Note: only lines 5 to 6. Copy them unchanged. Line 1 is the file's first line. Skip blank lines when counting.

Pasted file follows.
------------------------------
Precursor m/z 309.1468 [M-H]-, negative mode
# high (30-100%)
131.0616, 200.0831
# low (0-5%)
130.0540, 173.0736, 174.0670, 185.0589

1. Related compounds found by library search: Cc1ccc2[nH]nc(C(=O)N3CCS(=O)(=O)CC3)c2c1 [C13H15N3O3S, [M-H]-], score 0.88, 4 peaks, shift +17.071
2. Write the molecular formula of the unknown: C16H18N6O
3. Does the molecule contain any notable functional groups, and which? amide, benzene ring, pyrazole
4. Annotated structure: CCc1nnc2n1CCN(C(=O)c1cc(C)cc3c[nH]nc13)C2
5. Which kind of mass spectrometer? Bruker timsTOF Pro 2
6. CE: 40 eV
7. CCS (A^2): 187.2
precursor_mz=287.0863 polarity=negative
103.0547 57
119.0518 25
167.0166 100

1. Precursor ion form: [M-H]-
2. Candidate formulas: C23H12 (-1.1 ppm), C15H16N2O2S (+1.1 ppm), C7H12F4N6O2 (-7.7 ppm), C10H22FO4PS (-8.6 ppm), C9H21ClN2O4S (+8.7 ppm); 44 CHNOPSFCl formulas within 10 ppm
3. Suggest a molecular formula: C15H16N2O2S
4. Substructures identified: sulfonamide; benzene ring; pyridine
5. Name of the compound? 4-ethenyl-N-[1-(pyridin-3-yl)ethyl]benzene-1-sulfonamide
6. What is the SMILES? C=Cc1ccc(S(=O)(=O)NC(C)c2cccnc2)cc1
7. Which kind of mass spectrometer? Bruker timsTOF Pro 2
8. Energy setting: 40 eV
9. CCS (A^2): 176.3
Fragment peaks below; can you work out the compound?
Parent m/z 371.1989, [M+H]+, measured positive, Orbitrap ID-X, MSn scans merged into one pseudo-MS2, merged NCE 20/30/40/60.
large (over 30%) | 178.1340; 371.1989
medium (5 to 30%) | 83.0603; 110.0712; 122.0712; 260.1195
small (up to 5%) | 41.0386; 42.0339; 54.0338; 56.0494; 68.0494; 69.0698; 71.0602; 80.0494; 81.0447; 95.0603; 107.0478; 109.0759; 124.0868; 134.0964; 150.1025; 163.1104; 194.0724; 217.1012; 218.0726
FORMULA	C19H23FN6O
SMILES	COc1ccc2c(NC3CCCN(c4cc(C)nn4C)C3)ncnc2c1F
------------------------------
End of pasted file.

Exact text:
130.0540, 173.0736, 174.0670, 185.0589

1. Related compounds found by library search: Cc1ccc2[nH]nc(C(=O)N3CCS(=O)(=O)CC3)c2c1 [C13H15N3O3S, [M-H]-], score 0.88, 4 peaks, shift +17.071